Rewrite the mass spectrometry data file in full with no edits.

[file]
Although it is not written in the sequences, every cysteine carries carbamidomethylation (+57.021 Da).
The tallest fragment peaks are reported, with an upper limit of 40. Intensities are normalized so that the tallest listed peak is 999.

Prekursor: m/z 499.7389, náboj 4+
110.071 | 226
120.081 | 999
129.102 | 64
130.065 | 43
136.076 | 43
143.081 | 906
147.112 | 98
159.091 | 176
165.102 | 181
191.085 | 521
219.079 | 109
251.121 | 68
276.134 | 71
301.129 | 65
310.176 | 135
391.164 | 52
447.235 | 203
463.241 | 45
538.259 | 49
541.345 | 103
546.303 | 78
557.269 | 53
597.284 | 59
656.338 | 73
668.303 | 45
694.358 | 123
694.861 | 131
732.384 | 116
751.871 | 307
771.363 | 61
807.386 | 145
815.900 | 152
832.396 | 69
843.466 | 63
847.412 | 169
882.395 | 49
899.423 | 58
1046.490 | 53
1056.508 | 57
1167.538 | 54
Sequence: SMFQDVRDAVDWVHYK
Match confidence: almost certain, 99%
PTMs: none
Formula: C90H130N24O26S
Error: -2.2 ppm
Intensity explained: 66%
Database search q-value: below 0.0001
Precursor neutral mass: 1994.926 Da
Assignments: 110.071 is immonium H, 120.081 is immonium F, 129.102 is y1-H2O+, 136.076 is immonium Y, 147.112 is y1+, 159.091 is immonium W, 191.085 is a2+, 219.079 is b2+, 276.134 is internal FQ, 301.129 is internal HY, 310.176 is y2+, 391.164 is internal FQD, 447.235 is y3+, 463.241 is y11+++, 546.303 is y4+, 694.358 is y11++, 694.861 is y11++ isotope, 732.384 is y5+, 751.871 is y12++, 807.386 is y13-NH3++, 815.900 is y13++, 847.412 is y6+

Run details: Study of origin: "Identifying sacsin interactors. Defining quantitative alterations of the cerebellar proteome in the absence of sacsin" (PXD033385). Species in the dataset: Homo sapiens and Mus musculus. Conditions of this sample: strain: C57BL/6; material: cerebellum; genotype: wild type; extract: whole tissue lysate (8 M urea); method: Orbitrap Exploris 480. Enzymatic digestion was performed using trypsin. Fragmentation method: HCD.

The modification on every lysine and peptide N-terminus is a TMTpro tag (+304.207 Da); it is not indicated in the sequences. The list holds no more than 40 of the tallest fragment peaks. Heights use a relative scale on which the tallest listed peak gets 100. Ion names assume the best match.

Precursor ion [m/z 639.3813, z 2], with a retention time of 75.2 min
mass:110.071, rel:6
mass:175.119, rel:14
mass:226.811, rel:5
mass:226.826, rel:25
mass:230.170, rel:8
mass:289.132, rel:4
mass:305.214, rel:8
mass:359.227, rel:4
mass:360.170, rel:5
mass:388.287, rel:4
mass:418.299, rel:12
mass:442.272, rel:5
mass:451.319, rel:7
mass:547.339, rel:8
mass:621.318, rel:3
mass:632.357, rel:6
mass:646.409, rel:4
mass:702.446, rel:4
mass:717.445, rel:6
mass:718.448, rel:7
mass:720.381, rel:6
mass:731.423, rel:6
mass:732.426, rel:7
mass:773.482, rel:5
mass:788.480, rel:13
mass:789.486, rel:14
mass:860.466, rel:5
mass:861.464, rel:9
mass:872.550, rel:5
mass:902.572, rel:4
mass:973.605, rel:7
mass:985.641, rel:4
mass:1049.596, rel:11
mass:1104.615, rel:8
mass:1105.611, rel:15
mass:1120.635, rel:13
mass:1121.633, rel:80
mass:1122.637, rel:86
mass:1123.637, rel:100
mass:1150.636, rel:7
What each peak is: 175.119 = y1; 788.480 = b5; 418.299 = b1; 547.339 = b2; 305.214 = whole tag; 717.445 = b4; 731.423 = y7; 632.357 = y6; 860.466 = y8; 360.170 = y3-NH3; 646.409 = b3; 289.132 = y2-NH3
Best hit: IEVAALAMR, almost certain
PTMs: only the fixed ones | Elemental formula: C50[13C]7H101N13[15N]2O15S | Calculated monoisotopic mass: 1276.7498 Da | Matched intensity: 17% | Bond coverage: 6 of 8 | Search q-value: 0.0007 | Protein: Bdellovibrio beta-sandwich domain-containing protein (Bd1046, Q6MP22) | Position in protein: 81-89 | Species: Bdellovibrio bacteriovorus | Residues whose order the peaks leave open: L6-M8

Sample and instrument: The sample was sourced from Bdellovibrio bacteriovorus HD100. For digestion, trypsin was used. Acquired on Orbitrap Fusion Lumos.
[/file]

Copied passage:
Although it is not written in the sequences, every cysteine carries carbamidomethylation (+57.021 Da).
The tallest fragment peaks are reported, with an upper limit of 40. Intensities are normalized so that the tallest listed peak is 999.

Prekursor: m/z 499.7389, náboj 4+
110.071 | 226
120.081 | 999
129.102 | 64
130.065 | 43
136.076 | 43
143.081 | 906
147.112 | 98
159.091 | 176
165.102 | 181
191.085 | 521
219.079 | 109
251.121 | 68
276.134 | 71
301.129 | 65
310.176 | 135
391.164 | 52
447.235 | 203
463.241 | 45
538.259 | 49
541.345 | 103
546.303 | 78
557.269 | 53
597.284 | 59
656.338 | 73
668.303 | 45
694.358 | 123
694.861 | 131
732.384 | 116
751.871 | 307
771.363 | 61
807.386 | 145
815.900 | 152
832.396 | 69
843.466 | 63
847.412 | 169
882.395 | 49
899.423 | 58
1046.490 | 53
1056.508 | 57
1167.538 | 54
Sequence: SMFQDVRDAVDWVHYK
Match confidence: almost certain, 99%
PTMs: none
Formula: C90H130N24O26S
Error: -2.2 ppm
Intensity explained: 66%
Database search q-value: below 0.0001
Precursor neutral mass: 1994.926 Da
Assignments: 110.071 is immonium H, 120.081 is immonium F, 129.102 is y1-H2O+, 136.076 is immonium Y, 147.112 is y1+, 159.091 is immonium W, 191.085 is a2+, 219.079 is b2+, 276.134 is internal FQ, 301.129 is internal HY, 310.176 is y2+, 391.164 is internal FQD, 447.235 is y3+, 463.241 is y11+++, 546.303 is y4+, 694.358 is y11++, 694.861 is y11++ isotope, 732.384 is y5+, 751.871 is y12++, 807.386 is y13-NH3++, 815.900 is y13++, 847.412 is y6+

Run details: Study of origin: "Identifying sacsin interactors. Defining quantitative alterations of the cerebellar proteome in the absence of sacsin" (PXD033385). Species in the dataset: Homo sapiens and Mus musculus. Conditions of this sample: strain: C57BL/6; material: cerebellum; genotype: wild type; extract: whole tissue lysate (8 M urea); method: Orbitrap Exploris 480. Enzymatic digestion was performed using trypsin. Fragmentation method: HCD.

The modification on every lysine and peptide N-terminus is a TMTpro tag (+304.207 Da); it is not indicated in the sequences. The list holds no more than 40 of the tallest fragment peaks. Heights use a relative scale on which the tallest listed peak gets 100. Ion names assume the best match.

Precursor ion [m/z 639.3813, z 2], with a retention time of 75.2 min
mass:110.071, rel:6
mass:175.119, rel:14
mass:226.811, rel:5
mass:226.826, rel:25
mass:230.170, rel:8
mass:289.132, rel:4
mass:305.214, rel:8
mass:359.227, rel:4
mass:360.170, rel:5
mass:388.287, rel:4
mass:418.299, rel:12
mass:442.272, rel:5
mass:451.319, rel:7
mass:547.339, rel:8
mass:621.318, rel:3
mass:632.357, rel:6
mass:646.409, rel:4
mass:702.446, rel:4
mass:717.445, rel:6
mass:718.448, rel:7
mass:720.381, rel:6
mass:731.423, rel:6
mass:732.426, rel:7
mass:773.482, rel:5
mass:788.480, rel:13
mass:789.486, rel:14
mass:860.466, rel:5
mass:861.464, rel:9
mass:872.550, rel:5
mass:902.572, rel:4
mass:973.605, rel:7
mass:985.641, rel:4
mass:1049.596, rel:11
mass:1104.615, rel:8
mass:1105.611, rel:15
mass:1120.635, rel:13
mass:1121.633, rel:80
mass:1122.637, rel:86
mass:1123.637, rel:100
mass:1150.636, rel:7
What each peak is: 175.119 = y1; 788.480 = b5; 418.299 = b1; 547.339 = b2; 305.214 = whole tag; 717.445 = b4; 731.423 = y7; 632.357 = y6; 860.466 = y8; 360.170 = y3-NH3; 646.409 = b3; 289.132 = y2-NH3
Best hit: IEVAALAMR, almost certain
PTMs: only the fixed ones | Elemental formula: C50[13C]7H101N13[15N]2O15S | Calculated monoisotopic mass: 1276.7498 Da | Matched intensity: 17% | Bond coverage: 6 of 8 | Search q-value: 0.0007 | Protein: Bdellovibrio beta-sandwich domain-containing protein (Bd1046, Q6MP22) | Position in protein: 81-89 | Species: Bdellovibrio bacteriovorus | Residues whose order the peaks leave open: L6-M8

Sample and instrument: The sample was sourced from Bdellovibrio bacteriovorus HD100. For digestion, trypsin was used. Acquired on Orbitrap Fusion Lumos.